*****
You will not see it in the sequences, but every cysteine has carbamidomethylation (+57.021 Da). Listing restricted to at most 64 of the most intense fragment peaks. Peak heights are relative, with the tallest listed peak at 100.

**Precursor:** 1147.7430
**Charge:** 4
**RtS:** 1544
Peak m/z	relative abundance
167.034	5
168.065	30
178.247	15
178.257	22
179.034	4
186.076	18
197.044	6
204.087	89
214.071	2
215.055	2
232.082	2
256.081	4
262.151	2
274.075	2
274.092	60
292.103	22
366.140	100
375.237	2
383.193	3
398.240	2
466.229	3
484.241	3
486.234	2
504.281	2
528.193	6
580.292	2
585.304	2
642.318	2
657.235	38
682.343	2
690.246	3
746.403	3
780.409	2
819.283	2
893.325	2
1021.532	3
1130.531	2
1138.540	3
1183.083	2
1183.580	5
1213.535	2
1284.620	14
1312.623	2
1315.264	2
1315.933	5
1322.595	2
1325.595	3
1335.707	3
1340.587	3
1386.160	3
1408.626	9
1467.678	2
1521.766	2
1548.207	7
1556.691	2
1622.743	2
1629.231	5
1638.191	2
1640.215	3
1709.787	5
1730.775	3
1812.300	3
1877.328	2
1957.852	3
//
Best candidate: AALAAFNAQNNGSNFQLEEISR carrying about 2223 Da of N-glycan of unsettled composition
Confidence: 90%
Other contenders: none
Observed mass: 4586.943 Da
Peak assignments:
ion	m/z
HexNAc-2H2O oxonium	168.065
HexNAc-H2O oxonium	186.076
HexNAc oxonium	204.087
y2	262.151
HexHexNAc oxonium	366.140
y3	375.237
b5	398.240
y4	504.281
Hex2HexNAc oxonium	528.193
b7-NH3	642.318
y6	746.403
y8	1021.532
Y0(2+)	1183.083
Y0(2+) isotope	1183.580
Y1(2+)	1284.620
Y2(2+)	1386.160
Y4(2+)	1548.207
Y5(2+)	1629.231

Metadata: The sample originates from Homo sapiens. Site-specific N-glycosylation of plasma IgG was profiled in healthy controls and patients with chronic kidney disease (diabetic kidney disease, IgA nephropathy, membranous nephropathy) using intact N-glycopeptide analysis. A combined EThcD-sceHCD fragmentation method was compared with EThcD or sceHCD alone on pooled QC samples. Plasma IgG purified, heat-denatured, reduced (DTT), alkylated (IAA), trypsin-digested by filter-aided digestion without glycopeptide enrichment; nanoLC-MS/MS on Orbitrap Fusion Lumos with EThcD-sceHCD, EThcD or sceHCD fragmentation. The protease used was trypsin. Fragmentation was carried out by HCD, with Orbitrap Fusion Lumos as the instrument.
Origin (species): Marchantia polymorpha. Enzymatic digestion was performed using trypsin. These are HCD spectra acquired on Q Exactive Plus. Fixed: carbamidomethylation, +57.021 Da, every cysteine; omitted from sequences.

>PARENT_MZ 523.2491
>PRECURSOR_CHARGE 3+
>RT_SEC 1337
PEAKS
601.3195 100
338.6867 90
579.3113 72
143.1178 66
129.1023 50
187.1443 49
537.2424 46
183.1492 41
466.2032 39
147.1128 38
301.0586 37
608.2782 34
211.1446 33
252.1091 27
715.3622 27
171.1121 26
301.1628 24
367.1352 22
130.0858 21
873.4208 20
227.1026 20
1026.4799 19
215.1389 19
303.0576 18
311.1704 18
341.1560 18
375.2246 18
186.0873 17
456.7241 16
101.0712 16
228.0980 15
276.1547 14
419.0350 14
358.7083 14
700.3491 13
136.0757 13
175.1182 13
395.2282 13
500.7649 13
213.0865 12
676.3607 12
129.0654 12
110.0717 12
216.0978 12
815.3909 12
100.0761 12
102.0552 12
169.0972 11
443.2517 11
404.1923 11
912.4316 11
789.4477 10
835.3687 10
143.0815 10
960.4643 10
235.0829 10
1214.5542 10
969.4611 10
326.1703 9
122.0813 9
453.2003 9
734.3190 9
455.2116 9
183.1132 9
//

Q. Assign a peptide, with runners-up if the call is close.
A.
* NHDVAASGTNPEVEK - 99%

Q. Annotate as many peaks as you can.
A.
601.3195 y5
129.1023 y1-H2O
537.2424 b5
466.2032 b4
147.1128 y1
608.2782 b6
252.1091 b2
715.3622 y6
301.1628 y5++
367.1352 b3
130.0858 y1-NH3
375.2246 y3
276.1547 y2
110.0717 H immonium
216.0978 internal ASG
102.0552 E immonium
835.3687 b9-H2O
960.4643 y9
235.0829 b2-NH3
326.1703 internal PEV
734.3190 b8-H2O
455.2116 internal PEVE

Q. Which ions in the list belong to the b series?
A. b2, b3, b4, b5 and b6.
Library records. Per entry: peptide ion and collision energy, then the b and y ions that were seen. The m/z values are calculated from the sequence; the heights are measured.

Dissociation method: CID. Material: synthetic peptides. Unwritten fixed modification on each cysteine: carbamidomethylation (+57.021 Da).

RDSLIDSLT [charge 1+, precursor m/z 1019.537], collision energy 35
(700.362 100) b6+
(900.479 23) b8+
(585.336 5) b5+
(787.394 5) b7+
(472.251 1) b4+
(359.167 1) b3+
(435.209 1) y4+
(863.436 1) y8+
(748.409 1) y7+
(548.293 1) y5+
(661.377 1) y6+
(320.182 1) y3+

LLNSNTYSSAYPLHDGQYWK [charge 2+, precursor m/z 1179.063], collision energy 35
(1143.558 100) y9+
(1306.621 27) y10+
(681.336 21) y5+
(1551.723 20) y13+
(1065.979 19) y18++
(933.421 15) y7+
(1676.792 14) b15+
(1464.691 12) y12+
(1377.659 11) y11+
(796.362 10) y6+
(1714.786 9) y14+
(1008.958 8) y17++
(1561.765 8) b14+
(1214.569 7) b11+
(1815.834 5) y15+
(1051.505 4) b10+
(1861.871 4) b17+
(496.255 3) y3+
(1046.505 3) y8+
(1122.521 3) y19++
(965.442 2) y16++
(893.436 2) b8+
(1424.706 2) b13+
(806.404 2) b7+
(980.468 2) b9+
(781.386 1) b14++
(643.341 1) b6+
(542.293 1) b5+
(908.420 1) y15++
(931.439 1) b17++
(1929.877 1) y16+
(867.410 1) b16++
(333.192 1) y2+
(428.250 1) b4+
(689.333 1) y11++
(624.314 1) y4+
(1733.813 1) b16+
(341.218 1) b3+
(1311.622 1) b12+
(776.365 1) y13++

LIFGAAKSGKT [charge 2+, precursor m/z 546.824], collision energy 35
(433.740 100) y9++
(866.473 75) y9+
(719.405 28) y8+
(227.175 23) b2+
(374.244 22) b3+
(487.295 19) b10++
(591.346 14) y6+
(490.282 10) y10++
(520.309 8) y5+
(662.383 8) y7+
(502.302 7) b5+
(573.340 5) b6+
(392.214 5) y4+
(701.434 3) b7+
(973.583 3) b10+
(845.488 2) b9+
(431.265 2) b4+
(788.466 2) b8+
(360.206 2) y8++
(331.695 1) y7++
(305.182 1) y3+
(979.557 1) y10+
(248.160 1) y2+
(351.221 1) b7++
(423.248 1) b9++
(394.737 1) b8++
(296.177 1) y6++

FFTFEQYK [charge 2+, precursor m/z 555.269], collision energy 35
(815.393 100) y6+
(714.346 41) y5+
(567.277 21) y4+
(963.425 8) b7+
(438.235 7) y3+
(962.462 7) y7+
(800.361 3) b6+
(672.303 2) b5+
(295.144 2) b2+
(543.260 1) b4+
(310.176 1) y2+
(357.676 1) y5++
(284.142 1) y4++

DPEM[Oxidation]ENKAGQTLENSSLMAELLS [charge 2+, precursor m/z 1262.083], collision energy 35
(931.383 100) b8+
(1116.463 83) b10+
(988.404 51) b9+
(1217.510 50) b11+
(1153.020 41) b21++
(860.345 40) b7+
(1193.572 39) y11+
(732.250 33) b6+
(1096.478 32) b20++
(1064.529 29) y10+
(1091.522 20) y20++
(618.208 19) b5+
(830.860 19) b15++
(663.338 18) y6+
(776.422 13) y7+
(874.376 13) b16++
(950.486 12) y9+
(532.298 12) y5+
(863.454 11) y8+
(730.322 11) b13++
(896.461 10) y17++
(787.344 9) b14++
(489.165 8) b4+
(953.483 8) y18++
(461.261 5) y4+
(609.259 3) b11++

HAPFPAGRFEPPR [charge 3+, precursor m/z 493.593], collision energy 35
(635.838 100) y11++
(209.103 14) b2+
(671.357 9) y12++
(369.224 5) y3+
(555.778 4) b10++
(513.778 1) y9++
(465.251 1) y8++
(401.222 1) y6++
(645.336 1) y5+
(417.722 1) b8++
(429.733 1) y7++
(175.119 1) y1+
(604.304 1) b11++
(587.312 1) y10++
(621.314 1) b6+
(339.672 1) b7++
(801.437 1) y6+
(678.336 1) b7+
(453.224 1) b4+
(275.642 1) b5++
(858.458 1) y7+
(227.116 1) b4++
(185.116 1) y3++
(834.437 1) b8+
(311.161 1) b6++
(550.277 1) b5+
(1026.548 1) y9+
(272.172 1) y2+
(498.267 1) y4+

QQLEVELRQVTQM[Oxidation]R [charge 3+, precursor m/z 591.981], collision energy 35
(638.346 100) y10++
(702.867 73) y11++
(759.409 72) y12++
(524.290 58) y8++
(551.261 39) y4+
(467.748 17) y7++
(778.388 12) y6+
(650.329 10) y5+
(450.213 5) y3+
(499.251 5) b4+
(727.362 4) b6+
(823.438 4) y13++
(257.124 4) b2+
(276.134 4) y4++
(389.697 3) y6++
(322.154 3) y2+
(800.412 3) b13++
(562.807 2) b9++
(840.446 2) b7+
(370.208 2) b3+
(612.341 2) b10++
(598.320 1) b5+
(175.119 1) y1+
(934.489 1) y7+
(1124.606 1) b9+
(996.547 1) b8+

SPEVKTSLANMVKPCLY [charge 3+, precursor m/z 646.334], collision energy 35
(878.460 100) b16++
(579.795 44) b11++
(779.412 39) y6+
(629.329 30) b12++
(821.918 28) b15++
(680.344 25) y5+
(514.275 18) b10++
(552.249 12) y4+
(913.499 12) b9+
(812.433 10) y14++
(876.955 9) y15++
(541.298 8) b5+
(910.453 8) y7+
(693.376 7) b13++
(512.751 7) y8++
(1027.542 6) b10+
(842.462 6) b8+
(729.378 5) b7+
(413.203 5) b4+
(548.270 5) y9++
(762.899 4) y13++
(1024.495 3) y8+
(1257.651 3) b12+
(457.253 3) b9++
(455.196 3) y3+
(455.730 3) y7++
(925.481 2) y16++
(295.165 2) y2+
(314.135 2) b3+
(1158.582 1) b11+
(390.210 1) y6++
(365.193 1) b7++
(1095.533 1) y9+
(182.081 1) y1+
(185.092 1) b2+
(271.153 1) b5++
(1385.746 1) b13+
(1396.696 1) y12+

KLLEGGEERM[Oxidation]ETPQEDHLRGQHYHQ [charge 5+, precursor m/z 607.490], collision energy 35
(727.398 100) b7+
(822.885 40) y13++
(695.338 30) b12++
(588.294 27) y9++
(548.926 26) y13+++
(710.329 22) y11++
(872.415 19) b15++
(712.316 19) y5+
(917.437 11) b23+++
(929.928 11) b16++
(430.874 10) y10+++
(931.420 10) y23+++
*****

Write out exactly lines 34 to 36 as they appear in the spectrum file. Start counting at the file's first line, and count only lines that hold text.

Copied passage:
657.235	38
682.343	2
690.246	3